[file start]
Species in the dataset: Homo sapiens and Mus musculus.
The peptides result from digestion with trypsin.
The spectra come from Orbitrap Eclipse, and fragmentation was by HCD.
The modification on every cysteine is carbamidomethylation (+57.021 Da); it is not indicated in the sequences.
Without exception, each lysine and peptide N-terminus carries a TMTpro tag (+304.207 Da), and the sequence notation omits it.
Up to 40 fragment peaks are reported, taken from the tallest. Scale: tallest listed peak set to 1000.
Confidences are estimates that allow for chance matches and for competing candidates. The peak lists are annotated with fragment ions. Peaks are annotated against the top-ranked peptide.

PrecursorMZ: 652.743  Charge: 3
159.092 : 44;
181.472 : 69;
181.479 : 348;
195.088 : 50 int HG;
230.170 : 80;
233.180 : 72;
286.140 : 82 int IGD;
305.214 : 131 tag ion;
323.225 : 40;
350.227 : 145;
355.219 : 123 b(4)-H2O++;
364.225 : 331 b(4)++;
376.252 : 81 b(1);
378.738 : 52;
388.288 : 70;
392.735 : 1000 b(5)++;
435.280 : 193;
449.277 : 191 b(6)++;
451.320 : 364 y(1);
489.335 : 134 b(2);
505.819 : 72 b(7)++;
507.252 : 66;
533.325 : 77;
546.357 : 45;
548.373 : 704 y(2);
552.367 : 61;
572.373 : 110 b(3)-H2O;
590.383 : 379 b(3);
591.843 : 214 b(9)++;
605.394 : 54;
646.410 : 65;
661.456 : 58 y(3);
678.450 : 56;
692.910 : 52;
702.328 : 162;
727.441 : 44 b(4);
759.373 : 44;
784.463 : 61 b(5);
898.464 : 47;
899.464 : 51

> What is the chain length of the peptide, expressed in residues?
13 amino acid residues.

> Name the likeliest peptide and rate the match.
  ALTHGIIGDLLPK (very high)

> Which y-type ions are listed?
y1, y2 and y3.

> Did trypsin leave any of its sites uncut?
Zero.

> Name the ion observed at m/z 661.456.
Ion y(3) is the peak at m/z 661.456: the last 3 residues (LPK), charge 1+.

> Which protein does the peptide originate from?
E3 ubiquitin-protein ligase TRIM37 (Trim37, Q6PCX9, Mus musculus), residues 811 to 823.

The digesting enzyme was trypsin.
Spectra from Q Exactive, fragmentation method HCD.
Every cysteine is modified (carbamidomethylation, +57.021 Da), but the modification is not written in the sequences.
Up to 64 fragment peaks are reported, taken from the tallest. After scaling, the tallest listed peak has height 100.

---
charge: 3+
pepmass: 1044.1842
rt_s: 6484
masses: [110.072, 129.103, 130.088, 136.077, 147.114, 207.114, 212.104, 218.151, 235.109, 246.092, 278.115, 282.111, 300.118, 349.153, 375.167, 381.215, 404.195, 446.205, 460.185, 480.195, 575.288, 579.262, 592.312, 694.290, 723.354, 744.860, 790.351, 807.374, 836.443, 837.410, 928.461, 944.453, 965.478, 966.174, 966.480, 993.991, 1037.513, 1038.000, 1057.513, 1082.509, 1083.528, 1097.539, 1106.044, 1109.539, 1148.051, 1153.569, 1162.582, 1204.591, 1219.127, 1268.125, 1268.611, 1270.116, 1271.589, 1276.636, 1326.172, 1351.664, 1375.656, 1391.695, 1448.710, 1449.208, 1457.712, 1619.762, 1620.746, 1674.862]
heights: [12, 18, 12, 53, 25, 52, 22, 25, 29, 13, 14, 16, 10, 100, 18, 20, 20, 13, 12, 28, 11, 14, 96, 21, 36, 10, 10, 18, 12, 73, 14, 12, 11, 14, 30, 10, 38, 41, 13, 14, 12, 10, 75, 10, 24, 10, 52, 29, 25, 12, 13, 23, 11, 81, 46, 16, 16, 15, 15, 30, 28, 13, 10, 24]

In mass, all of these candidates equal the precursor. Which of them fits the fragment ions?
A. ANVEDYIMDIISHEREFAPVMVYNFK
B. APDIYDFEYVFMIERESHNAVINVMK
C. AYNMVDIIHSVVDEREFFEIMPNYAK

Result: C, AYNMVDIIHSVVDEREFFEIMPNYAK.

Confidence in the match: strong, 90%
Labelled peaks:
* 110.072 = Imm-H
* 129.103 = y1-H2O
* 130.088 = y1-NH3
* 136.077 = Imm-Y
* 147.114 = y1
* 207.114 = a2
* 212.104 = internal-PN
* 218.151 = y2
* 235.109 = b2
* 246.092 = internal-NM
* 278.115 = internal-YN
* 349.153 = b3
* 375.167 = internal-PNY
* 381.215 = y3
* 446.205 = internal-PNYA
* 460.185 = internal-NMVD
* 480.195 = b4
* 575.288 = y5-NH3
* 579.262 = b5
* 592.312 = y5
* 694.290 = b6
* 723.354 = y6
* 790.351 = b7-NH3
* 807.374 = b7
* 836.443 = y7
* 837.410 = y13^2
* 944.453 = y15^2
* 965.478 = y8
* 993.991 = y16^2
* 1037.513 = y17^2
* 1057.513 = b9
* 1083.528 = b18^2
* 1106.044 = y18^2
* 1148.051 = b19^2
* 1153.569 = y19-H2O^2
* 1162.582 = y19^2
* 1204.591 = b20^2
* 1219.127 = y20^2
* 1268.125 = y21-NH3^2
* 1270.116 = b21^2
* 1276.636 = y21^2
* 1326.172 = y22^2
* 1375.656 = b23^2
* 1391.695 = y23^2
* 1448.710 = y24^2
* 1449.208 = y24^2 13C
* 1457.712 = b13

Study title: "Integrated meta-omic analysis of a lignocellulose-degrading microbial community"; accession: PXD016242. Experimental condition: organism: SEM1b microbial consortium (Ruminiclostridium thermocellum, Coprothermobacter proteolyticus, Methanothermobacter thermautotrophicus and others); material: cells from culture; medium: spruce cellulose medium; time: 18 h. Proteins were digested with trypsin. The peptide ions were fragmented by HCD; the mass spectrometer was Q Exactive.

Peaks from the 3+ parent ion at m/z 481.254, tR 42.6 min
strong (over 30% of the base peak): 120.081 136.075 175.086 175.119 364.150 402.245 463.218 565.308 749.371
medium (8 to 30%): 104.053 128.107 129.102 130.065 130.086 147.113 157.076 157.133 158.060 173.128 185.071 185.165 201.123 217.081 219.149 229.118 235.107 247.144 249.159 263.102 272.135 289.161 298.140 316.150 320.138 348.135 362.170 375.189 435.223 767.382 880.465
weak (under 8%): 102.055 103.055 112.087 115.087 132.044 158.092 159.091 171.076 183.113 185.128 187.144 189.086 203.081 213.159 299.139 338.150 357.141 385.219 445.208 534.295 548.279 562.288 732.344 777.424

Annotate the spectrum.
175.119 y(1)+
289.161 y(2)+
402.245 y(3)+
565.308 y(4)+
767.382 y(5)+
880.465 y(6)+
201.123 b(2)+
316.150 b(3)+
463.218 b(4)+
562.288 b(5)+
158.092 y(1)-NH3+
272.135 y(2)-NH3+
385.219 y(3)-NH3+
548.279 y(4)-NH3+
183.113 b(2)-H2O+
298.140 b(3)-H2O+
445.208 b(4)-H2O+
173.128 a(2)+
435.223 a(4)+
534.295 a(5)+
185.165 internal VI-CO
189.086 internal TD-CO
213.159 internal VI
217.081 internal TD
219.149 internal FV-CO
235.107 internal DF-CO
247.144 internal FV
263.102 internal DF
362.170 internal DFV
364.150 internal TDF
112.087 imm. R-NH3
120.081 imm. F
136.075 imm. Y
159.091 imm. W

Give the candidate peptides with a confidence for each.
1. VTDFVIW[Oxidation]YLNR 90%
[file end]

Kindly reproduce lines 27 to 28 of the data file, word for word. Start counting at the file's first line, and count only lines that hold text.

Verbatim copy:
451.320 : 364 y(1);
489.335 : 134 b(2);